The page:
Policy Documents

Free at What Cost

William Jeremy Robison –
January 10, 2010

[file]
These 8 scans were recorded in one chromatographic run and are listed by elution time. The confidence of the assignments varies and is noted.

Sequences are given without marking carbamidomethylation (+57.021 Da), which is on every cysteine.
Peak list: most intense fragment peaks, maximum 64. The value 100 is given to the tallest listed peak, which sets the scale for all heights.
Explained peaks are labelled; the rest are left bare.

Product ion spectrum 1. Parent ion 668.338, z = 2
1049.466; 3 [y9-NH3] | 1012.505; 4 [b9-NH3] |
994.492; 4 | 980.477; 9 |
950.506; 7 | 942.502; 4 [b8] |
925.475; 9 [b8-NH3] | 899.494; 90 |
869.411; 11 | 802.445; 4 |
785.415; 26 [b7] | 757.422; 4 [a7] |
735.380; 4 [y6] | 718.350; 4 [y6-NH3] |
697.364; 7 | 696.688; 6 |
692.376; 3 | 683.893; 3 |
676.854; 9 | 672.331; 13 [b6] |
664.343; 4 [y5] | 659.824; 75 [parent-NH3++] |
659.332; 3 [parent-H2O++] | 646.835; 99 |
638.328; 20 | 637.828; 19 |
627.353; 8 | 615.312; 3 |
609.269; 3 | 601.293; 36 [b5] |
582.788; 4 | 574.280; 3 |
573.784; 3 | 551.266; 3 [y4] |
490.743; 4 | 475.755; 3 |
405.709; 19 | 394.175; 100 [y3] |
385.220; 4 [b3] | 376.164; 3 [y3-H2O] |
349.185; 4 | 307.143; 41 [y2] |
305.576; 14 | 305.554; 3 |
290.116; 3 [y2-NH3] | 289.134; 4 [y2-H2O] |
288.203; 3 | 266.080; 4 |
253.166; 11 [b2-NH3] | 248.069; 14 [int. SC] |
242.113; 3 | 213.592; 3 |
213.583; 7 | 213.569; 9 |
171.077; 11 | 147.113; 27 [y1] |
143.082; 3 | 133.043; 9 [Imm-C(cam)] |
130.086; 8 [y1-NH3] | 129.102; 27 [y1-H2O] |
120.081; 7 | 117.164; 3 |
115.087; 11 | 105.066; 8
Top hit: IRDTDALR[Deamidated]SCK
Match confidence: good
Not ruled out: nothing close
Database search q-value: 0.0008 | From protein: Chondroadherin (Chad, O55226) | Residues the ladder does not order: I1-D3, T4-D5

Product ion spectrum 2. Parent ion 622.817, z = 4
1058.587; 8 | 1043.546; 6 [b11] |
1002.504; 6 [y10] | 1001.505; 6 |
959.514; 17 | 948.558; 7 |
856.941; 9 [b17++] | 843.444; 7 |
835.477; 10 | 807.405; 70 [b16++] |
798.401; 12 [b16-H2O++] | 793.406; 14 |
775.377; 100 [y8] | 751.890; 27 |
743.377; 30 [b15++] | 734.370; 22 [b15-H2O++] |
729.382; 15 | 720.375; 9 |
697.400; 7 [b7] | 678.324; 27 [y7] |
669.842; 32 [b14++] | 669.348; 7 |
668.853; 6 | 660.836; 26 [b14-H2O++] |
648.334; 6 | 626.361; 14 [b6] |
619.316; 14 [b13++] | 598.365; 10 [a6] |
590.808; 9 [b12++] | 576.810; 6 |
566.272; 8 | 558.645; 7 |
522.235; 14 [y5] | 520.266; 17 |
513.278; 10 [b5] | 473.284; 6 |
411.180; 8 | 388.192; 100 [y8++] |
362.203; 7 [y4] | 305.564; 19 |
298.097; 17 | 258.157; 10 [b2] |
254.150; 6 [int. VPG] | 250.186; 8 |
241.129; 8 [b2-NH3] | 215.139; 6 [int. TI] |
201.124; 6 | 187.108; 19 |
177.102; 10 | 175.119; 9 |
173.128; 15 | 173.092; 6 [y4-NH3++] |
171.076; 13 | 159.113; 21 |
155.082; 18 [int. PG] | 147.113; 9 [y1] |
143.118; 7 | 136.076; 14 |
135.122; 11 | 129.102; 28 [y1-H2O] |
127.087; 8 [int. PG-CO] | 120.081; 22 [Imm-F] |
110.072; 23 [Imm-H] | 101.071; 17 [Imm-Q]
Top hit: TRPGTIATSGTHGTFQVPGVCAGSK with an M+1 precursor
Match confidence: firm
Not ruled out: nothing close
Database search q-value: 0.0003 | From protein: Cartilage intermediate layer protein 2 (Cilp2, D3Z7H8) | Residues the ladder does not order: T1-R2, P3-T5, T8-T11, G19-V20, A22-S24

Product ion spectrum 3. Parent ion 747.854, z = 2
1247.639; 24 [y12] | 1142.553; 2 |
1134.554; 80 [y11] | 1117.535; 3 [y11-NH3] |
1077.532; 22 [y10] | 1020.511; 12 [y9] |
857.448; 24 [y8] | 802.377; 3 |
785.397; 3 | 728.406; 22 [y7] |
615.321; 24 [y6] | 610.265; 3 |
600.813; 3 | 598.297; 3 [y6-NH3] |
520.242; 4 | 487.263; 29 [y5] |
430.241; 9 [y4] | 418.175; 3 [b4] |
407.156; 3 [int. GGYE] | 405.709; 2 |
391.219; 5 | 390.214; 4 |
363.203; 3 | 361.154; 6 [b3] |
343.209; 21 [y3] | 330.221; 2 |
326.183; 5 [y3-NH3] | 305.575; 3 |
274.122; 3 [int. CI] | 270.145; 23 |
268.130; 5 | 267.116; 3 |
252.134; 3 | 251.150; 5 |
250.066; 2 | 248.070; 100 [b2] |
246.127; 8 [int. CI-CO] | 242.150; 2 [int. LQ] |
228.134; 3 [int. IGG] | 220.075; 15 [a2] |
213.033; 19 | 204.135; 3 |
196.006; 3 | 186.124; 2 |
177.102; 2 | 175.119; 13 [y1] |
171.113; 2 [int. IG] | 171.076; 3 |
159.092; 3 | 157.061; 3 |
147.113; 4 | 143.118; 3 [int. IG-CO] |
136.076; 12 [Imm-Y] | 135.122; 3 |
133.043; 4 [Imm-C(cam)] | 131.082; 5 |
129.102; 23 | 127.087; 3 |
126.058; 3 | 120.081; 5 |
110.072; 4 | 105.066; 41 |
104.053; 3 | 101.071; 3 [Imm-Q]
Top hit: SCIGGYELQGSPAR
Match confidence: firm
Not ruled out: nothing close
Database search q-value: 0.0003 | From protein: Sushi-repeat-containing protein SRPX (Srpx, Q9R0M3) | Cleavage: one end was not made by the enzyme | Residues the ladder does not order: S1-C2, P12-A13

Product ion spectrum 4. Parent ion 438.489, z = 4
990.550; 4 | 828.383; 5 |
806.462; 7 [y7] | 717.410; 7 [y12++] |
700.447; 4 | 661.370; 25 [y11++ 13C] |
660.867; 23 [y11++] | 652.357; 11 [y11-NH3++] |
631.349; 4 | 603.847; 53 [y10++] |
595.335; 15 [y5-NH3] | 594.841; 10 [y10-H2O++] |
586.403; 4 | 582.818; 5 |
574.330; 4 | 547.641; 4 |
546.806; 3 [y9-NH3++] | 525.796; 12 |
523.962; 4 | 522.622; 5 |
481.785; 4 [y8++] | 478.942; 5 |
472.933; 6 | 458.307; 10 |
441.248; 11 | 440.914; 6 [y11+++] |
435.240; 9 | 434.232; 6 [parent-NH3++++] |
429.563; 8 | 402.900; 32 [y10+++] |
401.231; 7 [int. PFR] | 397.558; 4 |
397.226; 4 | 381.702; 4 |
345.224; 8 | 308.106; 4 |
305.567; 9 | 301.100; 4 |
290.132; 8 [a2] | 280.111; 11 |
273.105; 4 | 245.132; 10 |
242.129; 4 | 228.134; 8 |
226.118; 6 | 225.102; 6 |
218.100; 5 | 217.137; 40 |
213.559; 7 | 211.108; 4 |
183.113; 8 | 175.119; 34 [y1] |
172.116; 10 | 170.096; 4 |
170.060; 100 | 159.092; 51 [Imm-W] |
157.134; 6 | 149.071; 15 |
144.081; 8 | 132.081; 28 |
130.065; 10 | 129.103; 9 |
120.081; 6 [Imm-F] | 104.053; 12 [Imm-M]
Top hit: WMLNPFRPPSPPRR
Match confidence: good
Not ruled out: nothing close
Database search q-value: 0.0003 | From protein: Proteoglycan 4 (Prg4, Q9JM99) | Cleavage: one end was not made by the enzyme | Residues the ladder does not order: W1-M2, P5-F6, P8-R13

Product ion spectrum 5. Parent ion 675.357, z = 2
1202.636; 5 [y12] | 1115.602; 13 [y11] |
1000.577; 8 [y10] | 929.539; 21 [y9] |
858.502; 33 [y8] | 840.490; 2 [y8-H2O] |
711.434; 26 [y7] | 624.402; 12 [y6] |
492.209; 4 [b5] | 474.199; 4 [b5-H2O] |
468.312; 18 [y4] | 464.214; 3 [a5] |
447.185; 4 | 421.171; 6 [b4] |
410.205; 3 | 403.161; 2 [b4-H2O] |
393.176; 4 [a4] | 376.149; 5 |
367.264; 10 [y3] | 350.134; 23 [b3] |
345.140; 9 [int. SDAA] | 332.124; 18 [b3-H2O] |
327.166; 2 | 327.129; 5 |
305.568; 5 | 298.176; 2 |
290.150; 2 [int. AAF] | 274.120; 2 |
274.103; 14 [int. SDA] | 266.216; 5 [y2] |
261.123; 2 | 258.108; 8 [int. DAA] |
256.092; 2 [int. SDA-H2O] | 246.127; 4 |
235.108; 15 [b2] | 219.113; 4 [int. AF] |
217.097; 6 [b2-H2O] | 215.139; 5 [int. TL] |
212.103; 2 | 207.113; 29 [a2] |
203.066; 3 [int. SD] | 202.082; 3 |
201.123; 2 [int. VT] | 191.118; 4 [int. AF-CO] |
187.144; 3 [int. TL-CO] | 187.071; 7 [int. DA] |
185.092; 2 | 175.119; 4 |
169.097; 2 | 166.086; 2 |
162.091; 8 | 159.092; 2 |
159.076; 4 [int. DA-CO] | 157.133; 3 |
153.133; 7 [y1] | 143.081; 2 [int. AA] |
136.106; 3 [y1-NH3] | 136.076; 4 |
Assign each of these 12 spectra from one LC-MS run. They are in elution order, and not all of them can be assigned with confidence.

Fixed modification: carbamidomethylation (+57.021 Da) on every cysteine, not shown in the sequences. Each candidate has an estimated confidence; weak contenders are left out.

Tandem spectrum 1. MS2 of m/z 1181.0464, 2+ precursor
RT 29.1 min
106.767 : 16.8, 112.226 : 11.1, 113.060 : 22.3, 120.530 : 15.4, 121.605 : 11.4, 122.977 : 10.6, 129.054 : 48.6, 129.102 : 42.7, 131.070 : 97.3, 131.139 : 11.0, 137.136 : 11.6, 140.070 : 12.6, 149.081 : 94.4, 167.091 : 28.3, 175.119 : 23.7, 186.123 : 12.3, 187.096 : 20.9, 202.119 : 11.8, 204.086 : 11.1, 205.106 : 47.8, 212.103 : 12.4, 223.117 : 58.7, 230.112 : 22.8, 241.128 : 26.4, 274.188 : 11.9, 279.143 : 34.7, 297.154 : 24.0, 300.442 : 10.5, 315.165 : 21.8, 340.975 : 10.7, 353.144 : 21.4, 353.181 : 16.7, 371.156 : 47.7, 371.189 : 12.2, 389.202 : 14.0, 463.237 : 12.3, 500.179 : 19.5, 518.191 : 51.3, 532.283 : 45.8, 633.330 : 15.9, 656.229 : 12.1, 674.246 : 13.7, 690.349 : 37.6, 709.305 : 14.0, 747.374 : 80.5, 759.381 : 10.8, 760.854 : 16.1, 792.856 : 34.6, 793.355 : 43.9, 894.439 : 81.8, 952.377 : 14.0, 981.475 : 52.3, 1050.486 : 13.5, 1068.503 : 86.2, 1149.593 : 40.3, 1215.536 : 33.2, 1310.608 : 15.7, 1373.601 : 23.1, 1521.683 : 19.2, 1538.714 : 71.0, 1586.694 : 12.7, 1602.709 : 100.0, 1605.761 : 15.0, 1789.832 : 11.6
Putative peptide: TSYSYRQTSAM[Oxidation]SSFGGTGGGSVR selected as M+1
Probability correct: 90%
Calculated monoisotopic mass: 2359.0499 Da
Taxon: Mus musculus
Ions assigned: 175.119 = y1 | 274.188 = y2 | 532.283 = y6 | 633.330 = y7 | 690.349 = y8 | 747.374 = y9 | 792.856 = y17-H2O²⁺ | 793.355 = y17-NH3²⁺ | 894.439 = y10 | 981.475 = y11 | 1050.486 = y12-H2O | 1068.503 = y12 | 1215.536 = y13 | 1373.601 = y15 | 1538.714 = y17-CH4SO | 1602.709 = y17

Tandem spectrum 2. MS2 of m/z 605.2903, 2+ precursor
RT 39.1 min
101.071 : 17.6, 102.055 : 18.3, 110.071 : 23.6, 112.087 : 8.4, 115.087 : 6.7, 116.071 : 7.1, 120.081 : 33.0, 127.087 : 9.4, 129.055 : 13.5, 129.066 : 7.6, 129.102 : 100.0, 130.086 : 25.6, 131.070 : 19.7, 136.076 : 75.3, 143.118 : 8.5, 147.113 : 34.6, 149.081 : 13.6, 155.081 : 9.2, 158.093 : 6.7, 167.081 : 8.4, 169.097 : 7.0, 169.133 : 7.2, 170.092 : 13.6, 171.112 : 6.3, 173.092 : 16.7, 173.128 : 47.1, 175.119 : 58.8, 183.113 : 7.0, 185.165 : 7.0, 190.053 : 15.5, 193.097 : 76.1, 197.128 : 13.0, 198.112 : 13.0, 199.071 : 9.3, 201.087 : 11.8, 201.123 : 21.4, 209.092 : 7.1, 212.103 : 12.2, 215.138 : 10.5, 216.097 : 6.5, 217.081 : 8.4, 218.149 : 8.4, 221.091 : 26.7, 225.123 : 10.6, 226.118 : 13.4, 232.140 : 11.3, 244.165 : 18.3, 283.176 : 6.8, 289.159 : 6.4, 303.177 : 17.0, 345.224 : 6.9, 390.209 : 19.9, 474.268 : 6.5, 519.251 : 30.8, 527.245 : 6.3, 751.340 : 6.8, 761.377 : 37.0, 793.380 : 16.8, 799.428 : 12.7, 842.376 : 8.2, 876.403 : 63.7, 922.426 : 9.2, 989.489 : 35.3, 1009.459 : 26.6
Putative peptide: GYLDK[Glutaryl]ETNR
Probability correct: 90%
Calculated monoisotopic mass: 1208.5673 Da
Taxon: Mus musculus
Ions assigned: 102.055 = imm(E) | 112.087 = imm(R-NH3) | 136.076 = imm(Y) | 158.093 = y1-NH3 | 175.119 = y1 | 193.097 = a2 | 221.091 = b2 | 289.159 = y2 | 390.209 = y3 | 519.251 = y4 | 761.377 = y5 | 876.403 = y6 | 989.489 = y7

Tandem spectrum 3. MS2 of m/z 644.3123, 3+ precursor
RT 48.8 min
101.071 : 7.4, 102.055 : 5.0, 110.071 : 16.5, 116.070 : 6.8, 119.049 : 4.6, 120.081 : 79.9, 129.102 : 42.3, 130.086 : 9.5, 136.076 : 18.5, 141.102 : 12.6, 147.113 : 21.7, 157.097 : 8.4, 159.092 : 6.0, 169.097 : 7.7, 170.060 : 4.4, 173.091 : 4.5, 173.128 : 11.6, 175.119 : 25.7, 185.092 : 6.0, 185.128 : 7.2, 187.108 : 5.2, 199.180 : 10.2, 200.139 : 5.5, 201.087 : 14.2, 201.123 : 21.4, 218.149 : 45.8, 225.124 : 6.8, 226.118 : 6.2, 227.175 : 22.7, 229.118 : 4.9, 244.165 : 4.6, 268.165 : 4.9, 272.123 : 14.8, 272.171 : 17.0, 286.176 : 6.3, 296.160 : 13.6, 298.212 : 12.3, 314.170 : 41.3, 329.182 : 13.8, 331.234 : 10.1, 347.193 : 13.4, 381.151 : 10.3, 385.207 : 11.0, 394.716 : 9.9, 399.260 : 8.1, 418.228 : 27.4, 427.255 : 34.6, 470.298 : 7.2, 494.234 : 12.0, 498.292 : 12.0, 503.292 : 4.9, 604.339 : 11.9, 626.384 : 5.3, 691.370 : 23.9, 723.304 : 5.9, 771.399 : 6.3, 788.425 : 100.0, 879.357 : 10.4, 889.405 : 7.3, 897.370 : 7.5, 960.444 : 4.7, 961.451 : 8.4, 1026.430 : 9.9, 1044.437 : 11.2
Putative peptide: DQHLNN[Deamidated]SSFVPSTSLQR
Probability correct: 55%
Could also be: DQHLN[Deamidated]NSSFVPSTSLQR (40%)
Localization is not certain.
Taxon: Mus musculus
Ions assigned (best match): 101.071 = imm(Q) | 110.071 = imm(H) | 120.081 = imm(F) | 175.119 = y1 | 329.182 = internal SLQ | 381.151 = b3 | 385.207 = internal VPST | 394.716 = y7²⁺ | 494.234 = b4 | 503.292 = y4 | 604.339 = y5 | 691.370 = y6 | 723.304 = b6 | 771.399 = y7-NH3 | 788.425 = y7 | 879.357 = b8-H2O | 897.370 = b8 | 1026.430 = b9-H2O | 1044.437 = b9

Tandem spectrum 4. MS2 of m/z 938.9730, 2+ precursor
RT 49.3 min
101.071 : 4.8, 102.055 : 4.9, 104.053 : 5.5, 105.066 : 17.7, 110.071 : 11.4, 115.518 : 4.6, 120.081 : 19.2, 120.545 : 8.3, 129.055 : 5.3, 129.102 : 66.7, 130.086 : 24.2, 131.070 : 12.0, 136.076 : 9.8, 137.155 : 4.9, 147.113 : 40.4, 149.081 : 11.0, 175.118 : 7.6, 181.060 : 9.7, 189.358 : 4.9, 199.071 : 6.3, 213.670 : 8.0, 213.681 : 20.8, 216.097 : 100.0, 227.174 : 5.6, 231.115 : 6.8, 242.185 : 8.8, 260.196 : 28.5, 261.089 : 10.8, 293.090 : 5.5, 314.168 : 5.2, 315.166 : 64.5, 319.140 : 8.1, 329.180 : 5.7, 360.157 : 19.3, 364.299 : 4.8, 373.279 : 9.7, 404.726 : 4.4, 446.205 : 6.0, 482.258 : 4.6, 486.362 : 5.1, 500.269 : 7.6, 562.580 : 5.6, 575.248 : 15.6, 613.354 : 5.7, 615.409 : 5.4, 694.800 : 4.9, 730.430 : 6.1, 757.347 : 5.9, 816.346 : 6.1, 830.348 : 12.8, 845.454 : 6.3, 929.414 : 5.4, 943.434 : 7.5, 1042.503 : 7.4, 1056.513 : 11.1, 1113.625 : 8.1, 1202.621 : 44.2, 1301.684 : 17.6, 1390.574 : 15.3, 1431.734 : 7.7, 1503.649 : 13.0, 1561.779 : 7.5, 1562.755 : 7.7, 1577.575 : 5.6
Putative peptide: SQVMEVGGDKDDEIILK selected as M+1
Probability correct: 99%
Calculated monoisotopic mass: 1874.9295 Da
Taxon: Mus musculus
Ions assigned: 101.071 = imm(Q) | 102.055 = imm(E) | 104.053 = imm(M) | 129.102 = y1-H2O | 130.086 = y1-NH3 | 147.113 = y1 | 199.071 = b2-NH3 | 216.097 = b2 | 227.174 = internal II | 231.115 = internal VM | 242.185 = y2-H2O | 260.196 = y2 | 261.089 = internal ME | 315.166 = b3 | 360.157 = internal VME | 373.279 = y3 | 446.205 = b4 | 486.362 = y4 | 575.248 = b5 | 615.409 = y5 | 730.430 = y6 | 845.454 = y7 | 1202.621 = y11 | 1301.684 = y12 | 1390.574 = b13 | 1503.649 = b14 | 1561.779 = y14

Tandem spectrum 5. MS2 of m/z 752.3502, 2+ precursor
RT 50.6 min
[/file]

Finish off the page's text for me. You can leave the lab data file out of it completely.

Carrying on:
The business model embraced by many cloud computing providers is incompatible with the requirements of the Stored Communications Act. A provider’s authorization to access a customer’s data, for the provision of contextual advertising or other purposes, will likely disqualify that customer from receiving the Act’s privacy protections. As a result, courts will need to carefully scrutinize a cloud provider’s terms of service agreement and privacy policy to determine the degree to which it is authorized to access customers’ data. A brief analysis of the agreements currently used by Google and several other cloud providers confirms that many users will ultimately discover they are outside the boundaries of the SCA and their data is vulnerable to disclosure.263 Although unsettling, this result is consistent with Congress’s doctrinal approach in drafting the Act to limit its protections to certain contexts. Yet, despite the growing popularity of cloud computing services, there appears to be little opportunity for judicial or legislative relief in the near future. Professor Kerr notes that “there are many problems of Internet privacy that the SCA does not address.” It appears that cloud computing is one of them...